I spend too much time looking at Facebook. I try to avoid it. But it seems to be in my habitual repertoire of morning activities. I go back and forth between email, Twitter and Facebook looking for something to change. Something to spark my interest. Rarely is there anything. I’m procrastinating doing the work I should be doing. Whether that work is for my job or the work of writing.
I scrolled through the posts on the Atlanta Comedy FB page, a page predominately followed by current or aspiring comedians in and around the city. Most posts are promotional; open mics being put on by comedians; acting “schools” offering classes.; photographers promoting head shot packages. I scroll right past this stuff and a single post caught my eye. It was a photo of a flyer that had obviously been created as a Word document and converted to a jpeg. It contained a photo of a middle aged black man wearing black sports blazer over a black shirt and holding a black ventriloquist dummy. The caption above said “Anthony & Leroy.” I think of ventriloquist acts in the same regard I think of prop comedians. Ventriloquists are the original prop comedians. Their prop is a dummy. Without them the dummy is useless. Without the dummy, they don’t have an act. At first I wasn’t sure who was Anthony and who was Leroy. The names could be interchangeable. However, I did think the more hack and obviously pandering version was if the dummy was named Leroy. It was. Though Anthony was dressed all in black, Leroy was dressed in an outfit that looked very 1970s, complete with large Afro and colorful clothes with a large collar.
The flyer contained a website, a local phone number and the words “Available for Hire.” He was posting on the FB page to drum up work. I had to know more. I went to the website. There I learned that Anthony & Leroy have been an act since 1974… over 40 years! That’s an incredible amount of time to be hustling in the comedy world! The first hit on YouTube was a video of their act being performed on the street. Leroy yelling comments to passersby in an indeterminate city (which I could only assume was New York) in an indeterminate decade (my guess is sometime in the 1980s judging by the fashion). Later generations have seen Triumph the Insult Comic Dog basically do the same kind of thing. In the video, Leroy says some one-liners to people on the street while Anthony speaks into a microphone to provide the voice. After each joke, Anthony does an exaggerated physical laugh. It’s so big that it’s almost a prat fall. The scene instantly cuts to someone standing on the street laughing and you hear… an inserted laugh track. I found another YouTube video of the act performing at an amateur night at the famous Apollo Theater in NY (again it appears to be from the 1980s) to thunderous applause.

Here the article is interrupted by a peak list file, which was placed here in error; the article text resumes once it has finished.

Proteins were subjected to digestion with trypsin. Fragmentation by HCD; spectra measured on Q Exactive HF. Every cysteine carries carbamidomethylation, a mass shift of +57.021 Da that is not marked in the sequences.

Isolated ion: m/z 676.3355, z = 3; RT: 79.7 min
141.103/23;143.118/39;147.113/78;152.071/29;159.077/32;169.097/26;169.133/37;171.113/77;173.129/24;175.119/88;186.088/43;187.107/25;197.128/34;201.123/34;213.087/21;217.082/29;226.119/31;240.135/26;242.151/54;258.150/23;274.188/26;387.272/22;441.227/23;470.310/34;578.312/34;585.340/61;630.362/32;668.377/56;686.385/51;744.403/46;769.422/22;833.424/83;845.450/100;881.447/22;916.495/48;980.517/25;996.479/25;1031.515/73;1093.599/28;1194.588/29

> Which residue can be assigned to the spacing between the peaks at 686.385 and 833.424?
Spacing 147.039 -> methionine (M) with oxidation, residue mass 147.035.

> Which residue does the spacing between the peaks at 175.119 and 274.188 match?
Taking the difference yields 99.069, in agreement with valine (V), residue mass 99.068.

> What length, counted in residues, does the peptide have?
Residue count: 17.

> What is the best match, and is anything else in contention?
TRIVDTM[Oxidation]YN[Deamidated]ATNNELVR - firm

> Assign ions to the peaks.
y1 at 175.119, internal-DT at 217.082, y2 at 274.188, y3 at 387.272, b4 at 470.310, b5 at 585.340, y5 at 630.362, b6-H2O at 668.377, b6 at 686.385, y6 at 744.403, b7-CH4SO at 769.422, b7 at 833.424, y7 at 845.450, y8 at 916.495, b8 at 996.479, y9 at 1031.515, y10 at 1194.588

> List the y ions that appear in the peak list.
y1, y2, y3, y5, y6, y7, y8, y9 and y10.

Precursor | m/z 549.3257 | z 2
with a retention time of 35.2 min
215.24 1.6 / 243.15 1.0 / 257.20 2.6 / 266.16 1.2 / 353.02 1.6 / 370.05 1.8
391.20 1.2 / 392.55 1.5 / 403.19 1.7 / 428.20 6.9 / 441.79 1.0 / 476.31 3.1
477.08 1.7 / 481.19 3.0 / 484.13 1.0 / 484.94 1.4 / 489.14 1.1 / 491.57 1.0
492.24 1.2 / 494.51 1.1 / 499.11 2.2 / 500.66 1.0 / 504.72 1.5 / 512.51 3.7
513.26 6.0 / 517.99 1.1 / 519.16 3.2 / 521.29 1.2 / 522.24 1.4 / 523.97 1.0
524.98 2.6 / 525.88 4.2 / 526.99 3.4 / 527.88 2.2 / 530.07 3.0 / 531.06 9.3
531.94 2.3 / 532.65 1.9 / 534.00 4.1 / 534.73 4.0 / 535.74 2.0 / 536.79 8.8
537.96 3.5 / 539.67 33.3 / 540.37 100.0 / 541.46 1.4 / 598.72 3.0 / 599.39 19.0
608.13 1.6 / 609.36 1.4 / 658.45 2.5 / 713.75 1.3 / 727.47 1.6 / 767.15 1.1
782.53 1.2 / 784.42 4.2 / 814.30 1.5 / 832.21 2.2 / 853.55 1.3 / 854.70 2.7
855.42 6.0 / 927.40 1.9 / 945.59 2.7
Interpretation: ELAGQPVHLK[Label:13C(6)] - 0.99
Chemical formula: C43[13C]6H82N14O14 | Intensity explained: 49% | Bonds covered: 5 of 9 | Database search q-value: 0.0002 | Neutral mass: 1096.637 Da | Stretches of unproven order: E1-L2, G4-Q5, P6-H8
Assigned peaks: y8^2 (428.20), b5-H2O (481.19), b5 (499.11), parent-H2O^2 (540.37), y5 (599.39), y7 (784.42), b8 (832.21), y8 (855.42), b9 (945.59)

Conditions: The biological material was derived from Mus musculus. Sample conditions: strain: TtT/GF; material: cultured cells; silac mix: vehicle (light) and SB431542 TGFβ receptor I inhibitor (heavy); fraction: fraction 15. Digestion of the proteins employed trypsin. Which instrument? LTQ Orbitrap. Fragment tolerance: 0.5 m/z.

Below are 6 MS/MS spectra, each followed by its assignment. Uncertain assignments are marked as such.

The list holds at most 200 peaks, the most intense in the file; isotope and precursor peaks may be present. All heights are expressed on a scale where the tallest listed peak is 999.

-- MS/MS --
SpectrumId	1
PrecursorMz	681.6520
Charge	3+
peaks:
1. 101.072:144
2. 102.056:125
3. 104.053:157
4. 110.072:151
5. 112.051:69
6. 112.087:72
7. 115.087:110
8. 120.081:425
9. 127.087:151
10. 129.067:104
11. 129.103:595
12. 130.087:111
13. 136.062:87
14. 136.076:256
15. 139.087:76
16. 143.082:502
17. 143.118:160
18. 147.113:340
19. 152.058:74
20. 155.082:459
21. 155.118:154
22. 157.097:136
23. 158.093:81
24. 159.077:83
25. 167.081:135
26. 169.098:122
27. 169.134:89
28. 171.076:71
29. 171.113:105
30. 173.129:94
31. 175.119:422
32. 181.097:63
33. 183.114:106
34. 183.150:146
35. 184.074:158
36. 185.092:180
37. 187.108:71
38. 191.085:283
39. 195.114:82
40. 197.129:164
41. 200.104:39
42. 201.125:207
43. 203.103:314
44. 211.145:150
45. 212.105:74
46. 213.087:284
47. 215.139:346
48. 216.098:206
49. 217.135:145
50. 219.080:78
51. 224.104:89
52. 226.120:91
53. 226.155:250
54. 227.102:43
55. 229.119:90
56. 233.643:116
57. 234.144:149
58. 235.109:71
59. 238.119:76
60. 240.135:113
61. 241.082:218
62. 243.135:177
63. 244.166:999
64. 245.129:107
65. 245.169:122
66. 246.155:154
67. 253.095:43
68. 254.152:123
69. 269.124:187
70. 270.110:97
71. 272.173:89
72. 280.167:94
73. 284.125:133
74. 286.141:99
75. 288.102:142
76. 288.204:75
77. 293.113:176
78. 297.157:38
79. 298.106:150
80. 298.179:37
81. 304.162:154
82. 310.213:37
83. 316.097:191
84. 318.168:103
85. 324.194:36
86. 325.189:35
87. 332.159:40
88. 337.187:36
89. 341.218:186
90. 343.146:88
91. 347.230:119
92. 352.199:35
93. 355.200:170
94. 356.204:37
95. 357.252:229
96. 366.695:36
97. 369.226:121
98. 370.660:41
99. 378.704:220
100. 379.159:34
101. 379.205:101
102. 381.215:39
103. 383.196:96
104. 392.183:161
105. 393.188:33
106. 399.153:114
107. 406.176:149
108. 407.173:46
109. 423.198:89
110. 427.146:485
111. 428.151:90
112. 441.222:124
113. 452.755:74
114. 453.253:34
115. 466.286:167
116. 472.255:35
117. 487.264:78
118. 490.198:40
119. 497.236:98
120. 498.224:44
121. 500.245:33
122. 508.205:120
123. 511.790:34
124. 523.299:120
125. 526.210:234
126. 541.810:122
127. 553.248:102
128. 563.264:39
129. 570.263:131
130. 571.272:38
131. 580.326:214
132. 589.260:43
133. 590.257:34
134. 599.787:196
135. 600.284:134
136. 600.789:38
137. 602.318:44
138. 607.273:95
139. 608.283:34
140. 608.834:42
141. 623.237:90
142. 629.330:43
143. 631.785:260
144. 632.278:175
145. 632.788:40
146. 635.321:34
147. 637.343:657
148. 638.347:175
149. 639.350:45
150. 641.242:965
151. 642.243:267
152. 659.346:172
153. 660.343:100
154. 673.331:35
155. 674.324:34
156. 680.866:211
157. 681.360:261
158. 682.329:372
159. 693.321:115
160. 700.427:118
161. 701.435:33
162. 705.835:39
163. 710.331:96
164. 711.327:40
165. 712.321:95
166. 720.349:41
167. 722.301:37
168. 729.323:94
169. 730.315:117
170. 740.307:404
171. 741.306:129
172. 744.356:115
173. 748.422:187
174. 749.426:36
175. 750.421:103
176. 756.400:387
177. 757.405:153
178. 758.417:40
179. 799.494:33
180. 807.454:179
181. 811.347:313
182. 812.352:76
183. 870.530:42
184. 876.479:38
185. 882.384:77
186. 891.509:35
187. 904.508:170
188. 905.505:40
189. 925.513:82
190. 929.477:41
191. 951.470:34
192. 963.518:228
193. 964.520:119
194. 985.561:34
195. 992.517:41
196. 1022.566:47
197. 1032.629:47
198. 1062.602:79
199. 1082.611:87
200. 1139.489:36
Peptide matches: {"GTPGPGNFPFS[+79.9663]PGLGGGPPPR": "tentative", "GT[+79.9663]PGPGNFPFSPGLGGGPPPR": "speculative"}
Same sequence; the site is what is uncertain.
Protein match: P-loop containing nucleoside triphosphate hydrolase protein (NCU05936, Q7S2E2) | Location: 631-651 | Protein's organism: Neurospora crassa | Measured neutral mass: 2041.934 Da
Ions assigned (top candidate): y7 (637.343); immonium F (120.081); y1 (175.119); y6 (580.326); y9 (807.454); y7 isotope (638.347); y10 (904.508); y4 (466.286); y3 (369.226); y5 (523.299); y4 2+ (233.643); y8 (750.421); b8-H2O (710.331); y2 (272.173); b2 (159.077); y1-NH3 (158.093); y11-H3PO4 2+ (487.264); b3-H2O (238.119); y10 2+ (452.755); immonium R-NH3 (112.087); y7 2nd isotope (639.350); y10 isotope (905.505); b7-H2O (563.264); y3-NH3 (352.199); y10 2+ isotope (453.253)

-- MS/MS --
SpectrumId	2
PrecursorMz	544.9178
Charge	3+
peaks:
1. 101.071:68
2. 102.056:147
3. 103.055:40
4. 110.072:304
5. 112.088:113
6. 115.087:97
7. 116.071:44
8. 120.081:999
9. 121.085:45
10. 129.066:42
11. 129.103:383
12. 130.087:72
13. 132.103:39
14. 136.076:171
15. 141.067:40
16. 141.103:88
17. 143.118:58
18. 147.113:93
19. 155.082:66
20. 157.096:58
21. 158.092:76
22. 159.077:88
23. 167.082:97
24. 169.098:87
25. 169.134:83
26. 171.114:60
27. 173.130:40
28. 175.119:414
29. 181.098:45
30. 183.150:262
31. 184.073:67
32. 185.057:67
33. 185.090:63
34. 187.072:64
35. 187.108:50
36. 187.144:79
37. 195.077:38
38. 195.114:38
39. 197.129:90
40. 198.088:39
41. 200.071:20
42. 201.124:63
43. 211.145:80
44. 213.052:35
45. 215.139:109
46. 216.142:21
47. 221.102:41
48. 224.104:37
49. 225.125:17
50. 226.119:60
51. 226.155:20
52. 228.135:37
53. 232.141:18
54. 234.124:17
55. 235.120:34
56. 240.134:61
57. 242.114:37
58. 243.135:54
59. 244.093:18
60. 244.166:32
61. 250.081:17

Here was an artist and performer trying to stay relevant in a comedy world that may have passed him by. It’s as if Anthony & Leroy had been sealed in a time capsule in 1985 and suddenly released in 2015 and trying to get back at it again where they left off. This is only what I could see from the videos.
As an human and artist, I fear getting old and no longer being relevant or feeling important. I’ve seen it many times in the comedian who is still doing an act that he honed over 20 years ago and who stopped writing. They may insert new pop culture reference into old routines but it’s the routine that feels dated. It’s like putting new tires on an old car. It frightened me. Someday that could be me. George Carlin stayed relevant right up until the day he died. That’s because he never stopped writing and evolving with times in which he was living. I hope Anthony & Leroy are doing the same thing.
I admire their hustle. The drive to get out there and do what you know and love in a world that may not be buying what you’re selling. You can still be a ventriloquist today. There are plenty. You have to update the props and material to reflect the current time. Just look at Jeff Dunham and Carrot Top. They’ve got shows in Las Vegas! I would love to see a black ventriloquist act that’s relevant to today. In the internet age, there’s an audience out there for everything. You just have to find it.
I don’t want to laugh at Anthony & Leroy. I want to laugh with them.
(I just realized that throughout this writing referring to the act as “they” as if Leroy was also a person. That just made me laugh. The world is absurd and wonderful.)